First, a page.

The Center for Persons with Disabilities at Utah State University
 

Act Early: Tools for understanding early child development

August 15, 2012 by JoLynne Lyon

a mom and her toddler pull faces

All parents of young children should learn about typical development so they can be better prepared to nurture a growing child.

Act Early is a series of posts by Utah’s Act Early ambassador, taking on hard questions about early intervention. 

Whether you suspect a developmental delay or not, tracking your child’s early development is a good practice.  My suggestion to all parents of young children is to surround yourself with information about typical development that can guide you in understanding your child’s early years.  You will find yourself better prepared to nurture and respond to your growing child.

I wholeheartedly endorse the Learn the Signs/Act Early materials because they are free, user friendly, and streamlined to focus parents on developmental milestones for children ages 0 to 5.  In addition to outlining the milestones a child should be reaching, the materials also cover early warning signs of delays.

There are a number of advantages of using these materials, or a system like them, to track healthy development.  First, the materials come with checklists a parent can easily use to track development month to month.  Second, if a parent detects a delay or has a concern, they can bring the checklists to pediatricians and other providers as sound documentation of their concerns.  Third, the printed materials are also available online, along with an enormous reservoir of information and other resources, both at the national and State level. There are even articles and tip sheets that address concerns, including what to say to one’s doctor when you disagree.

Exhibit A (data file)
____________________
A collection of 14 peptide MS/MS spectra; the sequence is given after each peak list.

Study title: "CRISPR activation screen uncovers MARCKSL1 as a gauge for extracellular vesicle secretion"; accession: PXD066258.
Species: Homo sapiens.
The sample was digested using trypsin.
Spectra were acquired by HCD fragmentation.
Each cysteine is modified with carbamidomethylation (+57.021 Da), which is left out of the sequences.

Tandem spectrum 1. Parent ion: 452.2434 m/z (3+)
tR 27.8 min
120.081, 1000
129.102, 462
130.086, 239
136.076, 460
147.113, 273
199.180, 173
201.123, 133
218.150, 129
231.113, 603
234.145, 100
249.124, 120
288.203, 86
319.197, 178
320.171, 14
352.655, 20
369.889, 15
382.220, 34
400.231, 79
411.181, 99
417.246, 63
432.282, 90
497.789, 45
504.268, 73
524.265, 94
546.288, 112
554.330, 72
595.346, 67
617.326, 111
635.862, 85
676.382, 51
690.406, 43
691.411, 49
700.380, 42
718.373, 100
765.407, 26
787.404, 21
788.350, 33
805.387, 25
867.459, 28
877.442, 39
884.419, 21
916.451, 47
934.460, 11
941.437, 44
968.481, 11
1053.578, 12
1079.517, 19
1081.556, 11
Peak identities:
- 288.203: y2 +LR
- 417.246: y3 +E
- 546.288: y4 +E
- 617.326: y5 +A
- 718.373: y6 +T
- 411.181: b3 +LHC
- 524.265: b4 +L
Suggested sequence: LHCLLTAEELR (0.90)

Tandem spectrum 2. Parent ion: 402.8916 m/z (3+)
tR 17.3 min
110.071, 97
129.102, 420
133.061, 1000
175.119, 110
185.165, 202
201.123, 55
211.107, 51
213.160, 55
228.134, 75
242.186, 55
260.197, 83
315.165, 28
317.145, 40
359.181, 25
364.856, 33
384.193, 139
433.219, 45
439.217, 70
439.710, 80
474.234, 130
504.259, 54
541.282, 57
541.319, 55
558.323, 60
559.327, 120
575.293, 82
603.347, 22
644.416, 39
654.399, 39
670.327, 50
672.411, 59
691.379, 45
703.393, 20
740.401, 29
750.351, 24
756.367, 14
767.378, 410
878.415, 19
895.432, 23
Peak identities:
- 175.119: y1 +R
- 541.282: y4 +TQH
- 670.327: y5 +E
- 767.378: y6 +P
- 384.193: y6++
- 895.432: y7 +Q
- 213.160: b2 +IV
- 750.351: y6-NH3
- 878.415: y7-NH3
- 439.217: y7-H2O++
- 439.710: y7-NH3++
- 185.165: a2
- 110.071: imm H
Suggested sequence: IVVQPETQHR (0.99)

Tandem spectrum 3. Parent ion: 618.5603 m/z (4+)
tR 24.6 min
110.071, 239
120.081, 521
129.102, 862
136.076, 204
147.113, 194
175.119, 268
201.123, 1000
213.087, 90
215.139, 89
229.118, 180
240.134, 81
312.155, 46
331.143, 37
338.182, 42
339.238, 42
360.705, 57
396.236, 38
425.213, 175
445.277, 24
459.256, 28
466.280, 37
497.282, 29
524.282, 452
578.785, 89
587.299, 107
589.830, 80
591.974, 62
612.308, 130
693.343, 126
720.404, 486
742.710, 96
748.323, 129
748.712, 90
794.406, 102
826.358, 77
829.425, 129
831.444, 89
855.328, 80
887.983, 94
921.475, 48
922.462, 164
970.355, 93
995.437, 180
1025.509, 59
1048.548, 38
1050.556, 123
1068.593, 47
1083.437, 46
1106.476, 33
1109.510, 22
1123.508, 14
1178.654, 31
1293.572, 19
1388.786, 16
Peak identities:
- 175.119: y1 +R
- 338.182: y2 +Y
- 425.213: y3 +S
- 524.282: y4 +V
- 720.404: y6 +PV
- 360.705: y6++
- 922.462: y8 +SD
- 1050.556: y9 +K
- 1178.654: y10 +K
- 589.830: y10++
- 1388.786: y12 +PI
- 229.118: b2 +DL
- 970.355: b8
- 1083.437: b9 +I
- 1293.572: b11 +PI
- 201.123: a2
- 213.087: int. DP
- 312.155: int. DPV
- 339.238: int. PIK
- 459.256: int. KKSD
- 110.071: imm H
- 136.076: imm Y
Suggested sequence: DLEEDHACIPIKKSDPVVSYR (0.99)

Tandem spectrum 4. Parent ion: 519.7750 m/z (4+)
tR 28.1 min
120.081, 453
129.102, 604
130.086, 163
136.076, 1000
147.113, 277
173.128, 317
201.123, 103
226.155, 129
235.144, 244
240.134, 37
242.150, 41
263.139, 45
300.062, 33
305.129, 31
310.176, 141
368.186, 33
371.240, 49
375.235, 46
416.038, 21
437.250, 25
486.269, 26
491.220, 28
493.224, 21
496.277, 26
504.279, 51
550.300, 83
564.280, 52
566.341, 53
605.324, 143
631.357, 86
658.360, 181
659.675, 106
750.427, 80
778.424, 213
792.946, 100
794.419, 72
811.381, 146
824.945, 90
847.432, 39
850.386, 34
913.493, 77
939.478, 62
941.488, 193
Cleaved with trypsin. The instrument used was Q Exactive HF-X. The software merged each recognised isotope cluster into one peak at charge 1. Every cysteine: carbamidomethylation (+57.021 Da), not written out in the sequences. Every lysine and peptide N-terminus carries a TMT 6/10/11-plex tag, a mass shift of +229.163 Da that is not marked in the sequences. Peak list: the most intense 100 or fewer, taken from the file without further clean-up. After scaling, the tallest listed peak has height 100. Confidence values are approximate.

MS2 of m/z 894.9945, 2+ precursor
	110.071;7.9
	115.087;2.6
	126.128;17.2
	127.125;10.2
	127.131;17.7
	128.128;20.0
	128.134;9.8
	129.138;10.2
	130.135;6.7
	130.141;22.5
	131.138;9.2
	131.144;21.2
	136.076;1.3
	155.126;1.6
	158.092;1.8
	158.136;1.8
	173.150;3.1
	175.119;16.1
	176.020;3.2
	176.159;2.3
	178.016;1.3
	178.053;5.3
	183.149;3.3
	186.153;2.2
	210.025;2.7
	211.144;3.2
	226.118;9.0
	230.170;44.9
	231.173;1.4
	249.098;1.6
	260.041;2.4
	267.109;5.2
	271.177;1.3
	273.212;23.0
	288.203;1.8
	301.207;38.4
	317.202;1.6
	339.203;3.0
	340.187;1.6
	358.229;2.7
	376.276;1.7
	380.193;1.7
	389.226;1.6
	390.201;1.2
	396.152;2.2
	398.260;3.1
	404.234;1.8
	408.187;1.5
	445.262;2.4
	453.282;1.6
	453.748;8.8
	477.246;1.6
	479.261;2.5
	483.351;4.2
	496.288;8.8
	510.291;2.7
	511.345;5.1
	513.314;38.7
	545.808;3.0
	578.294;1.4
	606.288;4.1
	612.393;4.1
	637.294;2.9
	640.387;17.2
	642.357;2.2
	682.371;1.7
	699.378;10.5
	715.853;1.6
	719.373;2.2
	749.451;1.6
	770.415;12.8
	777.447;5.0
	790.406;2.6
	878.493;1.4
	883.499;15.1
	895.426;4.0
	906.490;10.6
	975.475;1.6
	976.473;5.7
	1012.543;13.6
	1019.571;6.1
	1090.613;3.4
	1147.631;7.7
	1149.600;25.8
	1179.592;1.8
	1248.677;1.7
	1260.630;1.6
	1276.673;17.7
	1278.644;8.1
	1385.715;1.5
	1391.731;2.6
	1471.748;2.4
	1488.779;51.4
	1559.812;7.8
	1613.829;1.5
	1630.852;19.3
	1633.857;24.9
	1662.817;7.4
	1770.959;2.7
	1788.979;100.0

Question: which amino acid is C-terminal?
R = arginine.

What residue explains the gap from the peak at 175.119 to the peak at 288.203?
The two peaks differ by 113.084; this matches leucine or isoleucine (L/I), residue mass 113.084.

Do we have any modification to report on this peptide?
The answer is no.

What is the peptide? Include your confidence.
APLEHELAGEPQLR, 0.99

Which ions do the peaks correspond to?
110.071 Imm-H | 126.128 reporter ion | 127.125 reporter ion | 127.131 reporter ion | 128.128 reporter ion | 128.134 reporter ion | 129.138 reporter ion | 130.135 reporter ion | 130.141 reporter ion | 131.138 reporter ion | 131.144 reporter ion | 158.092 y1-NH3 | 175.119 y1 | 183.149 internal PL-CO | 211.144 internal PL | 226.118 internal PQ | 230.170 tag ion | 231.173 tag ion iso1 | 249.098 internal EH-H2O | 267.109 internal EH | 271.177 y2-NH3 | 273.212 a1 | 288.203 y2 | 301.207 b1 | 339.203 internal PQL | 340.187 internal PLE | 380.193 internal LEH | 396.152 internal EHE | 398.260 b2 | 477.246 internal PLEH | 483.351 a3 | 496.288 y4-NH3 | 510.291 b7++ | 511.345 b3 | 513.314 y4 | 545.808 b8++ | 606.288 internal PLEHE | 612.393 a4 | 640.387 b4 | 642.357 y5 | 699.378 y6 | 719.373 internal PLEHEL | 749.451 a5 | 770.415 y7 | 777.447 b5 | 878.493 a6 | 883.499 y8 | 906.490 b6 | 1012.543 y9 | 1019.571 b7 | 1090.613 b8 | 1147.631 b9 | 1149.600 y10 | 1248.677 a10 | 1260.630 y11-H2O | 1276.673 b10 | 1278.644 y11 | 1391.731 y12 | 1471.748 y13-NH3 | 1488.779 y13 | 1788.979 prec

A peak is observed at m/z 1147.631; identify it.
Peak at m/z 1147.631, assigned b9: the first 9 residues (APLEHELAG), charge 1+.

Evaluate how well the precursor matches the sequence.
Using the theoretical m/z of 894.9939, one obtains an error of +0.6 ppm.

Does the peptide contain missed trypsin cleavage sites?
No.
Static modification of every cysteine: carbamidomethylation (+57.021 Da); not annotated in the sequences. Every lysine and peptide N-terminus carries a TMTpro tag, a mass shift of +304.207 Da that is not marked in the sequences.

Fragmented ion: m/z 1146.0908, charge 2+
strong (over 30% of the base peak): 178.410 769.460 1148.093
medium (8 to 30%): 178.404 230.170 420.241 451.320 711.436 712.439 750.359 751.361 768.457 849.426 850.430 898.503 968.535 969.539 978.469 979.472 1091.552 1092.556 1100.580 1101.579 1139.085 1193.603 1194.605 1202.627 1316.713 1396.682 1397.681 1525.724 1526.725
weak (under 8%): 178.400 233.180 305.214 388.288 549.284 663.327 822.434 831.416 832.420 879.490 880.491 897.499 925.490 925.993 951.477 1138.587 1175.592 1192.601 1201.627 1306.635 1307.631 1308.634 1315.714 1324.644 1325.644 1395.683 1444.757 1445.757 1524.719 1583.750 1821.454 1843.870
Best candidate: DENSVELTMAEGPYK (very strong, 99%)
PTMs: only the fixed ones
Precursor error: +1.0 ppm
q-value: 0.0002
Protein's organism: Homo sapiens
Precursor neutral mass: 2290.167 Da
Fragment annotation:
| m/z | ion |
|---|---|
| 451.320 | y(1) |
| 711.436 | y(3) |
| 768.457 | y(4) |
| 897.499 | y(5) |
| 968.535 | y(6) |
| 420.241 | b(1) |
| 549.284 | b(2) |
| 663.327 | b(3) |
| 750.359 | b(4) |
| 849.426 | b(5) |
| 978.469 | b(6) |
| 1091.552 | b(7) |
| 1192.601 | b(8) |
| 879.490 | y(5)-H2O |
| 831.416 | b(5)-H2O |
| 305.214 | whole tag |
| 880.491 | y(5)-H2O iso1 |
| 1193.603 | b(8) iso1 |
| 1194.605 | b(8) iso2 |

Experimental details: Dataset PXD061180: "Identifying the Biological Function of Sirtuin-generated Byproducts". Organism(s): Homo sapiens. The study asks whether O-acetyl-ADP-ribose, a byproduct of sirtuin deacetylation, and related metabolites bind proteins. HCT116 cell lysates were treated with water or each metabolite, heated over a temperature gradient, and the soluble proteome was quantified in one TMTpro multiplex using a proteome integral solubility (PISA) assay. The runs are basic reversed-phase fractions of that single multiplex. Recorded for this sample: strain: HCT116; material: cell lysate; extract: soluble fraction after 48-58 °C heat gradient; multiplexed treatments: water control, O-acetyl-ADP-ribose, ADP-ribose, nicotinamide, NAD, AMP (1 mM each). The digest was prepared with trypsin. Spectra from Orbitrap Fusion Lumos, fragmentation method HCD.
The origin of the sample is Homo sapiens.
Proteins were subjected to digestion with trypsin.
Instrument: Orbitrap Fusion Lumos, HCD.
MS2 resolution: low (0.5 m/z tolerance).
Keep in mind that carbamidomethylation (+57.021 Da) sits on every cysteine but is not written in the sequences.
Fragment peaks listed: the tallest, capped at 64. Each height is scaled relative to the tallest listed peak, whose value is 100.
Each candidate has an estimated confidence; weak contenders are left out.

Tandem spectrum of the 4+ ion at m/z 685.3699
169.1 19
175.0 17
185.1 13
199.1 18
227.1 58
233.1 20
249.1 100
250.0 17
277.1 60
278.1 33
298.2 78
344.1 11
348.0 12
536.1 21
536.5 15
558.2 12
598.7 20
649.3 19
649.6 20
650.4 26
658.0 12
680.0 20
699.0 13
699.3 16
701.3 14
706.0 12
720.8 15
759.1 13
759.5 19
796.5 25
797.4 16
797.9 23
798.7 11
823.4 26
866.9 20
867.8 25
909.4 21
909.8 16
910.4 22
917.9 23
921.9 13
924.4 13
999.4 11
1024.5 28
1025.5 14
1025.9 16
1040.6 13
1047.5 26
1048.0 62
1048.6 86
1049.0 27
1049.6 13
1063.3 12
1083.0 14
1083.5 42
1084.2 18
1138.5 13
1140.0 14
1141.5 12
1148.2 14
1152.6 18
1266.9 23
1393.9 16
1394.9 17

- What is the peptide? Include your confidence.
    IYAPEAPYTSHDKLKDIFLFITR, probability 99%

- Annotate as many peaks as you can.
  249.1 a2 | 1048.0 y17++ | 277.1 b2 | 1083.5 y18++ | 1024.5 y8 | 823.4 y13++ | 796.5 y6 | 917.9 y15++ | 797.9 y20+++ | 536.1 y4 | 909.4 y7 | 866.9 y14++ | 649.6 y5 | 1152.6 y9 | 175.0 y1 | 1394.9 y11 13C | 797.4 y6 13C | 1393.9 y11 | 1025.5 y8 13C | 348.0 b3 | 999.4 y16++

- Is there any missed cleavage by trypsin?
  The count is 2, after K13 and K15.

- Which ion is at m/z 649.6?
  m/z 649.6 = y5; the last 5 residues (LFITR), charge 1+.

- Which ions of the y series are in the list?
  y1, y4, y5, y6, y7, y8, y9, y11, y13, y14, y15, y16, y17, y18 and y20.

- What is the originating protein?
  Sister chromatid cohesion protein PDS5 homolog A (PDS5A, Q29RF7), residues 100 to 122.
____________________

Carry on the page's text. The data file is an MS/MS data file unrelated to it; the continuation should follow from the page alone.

Take a look at these materials. Consider tracking your child’s early development on a regular basis.  The earlier a child can be connected to appropriate and effective services, the more positive the long term outcome is likely to be.

For further questions, access to materials and other resources, we invite you to connect in any of the following ways:

Contact Tracy Golden, Utah Act Early Ambassador, at 801.597.5386 or golden.actearly@gmail.com

Check out the Utah Act Early website.

Watch Baby and Toddler Milestones, a seven-minute video from the Albert Einstein College of Medicine that shows a baby’s development in good detail. Or view the Baby Steps video from the CDC website. It’s four and a half minutes long, and it’s captioned.

Dr. Tracy Golden

Dr. Tracy Golden

In addition, you can read the other posts in this series:

Concerns after the diagnosis

When you disagree with your pediatrician

Learning to recognize the need

Dr. Tracy Golden is Utah’s  Act Early Ambassador for the Centers for Disease Control and Prevention’s (CDC’s) “Learn the Signs. Act Early” program. Its mission is to improve early identification practices for those providing services to very young children.  Golden received her Ph.D. in Social Work from the University of Utah and has a private clinical practice for teens and adults with High Functioning Autism and Asperger’s Syndrome. She is also a staff member at the CPD.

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Act Early: concerns after the diagnosis

August 6, 2012 by admin

A serious boy gazes upwardAct Early is a series of posts by Utah’s Act Early ambassador, taking on hard questions about early intervention.

Today’s installment examines concerns that may continue after the diagnosis.

“I don’t want my child to be labeled!”